Guerin, E.J. offer advice on shortened season
Bill Guerin was the godfather of the 2009 Penguins, the calming, serious and funny voice of influence in the locker room.
More than two years following retirement, Guerin has advice for the teammates who always trusted his guidance: Don't stress about the upcoming busy schedule.
There will be a logjam of games the NHL will fit into a small window of time during the next three months.
“I think everyone is making way too much of it,” Guerin said.
He would know.
Guerin played for the New Jersey Devils when they won the Stanley Cup in the 1994-95 season, which featured a 48-game schedule because of a labor dispute.
“Listen,” Guerin said, “you fall right back into it. Yes, there are a lot of games, and coaches might have to manage some players and goalies a little differently, but for the most part, guys are going to figure it out. You don't want to make a huge deal out of it.”
Guerin, the Penguins' player development coach, also noted that current players are so well-conditioned that the lengthy time off won't produce a significant impact. That's all the more reason they should not alter their on- or off-ice routines.
Nearly all of the Penguins skated at least four times per week during the lockout.
“I think we've done a great job of putting a lot of work in lately,” defenseman Brooks Orpik said. “We think we'll be fine.”
Although Guerin said he believes the Penguins' conditioning won't be an issue and the possibility of injuries will be overblown, there are other concerns produced by a 48-game schedule.
The last Penguins coach during a shortened season — Eddie Johnston in 1994-95 — is aware that a strong start is necessary.
His Penguins started 7-0 and 12-0-1 that season.
“And that was big for us,” Johnston said. “Trust me, getting off to a big start is huge. If they get off to a bad start, you're in trouble. It just isn't a very long season.”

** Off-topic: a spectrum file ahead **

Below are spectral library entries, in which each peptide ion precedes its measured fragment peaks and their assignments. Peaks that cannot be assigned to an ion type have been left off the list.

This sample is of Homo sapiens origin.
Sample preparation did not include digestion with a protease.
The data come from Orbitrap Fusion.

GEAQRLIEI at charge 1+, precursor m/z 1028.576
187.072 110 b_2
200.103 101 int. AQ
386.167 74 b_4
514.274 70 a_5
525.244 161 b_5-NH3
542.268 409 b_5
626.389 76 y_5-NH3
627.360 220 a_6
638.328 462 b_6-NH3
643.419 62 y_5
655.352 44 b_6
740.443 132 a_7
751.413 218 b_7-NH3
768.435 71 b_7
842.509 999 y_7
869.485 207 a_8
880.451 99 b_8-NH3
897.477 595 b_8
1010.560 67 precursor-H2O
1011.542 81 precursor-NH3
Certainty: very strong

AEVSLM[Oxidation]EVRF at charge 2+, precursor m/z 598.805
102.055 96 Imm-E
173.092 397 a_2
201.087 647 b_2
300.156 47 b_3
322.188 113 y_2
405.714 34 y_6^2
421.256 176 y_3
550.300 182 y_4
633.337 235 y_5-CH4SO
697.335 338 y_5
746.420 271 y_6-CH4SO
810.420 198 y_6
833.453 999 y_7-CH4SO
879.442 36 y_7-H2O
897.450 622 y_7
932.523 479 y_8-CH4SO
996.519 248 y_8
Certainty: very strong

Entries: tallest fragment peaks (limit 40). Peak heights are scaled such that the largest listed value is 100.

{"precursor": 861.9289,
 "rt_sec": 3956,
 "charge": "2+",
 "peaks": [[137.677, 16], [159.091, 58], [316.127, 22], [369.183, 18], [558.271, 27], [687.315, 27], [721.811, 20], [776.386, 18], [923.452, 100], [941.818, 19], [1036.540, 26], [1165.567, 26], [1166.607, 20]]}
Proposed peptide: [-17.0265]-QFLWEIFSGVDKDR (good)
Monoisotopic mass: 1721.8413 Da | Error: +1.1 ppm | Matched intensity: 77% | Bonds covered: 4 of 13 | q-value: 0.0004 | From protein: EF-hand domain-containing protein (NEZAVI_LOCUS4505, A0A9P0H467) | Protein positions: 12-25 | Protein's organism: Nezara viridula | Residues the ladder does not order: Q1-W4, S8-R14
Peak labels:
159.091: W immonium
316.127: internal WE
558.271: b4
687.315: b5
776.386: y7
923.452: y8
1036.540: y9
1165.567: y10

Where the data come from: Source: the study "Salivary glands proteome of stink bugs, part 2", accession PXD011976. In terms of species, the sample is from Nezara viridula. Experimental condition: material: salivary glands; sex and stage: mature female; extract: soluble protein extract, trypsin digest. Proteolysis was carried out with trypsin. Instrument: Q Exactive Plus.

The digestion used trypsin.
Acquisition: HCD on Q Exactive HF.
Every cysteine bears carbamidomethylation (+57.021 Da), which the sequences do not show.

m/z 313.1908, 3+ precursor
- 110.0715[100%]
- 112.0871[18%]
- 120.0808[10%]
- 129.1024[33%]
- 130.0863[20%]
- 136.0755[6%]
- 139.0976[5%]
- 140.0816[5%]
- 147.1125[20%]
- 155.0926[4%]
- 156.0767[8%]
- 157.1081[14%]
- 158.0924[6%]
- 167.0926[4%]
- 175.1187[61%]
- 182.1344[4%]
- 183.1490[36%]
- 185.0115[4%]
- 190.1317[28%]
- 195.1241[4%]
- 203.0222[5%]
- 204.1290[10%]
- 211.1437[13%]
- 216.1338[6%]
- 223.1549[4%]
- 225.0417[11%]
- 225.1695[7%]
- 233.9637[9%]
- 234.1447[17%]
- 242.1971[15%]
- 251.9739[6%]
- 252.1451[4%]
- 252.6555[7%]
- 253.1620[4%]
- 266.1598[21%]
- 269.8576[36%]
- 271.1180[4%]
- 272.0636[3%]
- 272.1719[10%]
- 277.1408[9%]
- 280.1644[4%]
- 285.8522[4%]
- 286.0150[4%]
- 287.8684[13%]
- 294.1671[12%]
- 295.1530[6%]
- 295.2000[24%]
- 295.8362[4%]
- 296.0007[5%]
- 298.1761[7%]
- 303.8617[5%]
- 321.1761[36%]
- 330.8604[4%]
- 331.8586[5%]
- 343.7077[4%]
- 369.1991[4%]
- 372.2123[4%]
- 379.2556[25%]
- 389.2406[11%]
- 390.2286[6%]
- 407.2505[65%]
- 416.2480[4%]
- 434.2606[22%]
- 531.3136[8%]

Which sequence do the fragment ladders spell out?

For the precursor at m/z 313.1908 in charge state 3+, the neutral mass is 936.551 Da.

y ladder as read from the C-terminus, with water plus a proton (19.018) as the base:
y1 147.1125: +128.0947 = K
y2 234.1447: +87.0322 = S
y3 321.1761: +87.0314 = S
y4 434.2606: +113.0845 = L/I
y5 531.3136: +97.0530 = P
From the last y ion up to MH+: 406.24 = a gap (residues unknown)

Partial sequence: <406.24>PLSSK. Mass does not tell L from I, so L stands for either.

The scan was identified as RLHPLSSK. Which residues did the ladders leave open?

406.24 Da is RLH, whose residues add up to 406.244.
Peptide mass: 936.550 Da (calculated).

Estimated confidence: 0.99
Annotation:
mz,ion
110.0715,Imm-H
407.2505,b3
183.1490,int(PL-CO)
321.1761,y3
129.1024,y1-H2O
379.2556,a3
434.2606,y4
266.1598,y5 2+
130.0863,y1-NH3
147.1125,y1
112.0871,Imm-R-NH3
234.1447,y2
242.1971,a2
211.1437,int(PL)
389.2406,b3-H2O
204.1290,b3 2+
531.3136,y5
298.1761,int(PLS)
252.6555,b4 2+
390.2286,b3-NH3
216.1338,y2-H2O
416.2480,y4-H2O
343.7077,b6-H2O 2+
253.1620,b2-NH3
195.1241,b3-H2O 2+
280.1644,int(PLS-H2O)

Johnston said he hopes history repeats itself.
The Penguins started the 1994-95 season with two games in Florida and a game in New York against the Rangers before coming home.
“I hope we start on the road again this time,” Johnston said. “Guys are going to be trying to do too much at home because it's been so long since they've played.”
Johnston and Guerin said they believe these Penguins could be primed for success.
Guerin sees similarities between the Penguins and the Devils' first Cup team.
New Jersey was a year removed from a playoff nightmare, having lost in double overtime of Game 7 of the 1994 Eastern Conference finals against its biggest rival, the Rangers.
The Penguins are one year removed from a nightmarish playoff loss against their biggest rival, the Philadelphia Flyers.
“I would hope we're motivated,” left wing Chris Kunitz said.
Also, New Jersey was relatively young and endured little turnover from the previous season. The same can be said of the Penguins.
“We just kind of picked up where we left off in New Jersey,” Guerin said. “I think we're in a similar situation now.”
A fast start, Johnston believes, could propel the Penguins to a big season.
“We've got the talent,” Johnston said. “And we've got 95 percent of the team back. Get off to a good start, and they'll be in great shape.”
Show commenting policy
TribLive commenting policy
- Penguins not alone in top-heavy approach to salary cap
- Rossi: ‘Hockey guy’ Sutter will be missed
- Penguins trade Sutter to Canucks, sign free agent center Fehr
- Sutter: Staal effect felt on 3rd line with Penguins
- Reliving the moment a decade ago that shifted the Penguins' history
- New Pens winger Fehr ready for defense-first role
- Financial experts suggest sale of Penguins could drag into fall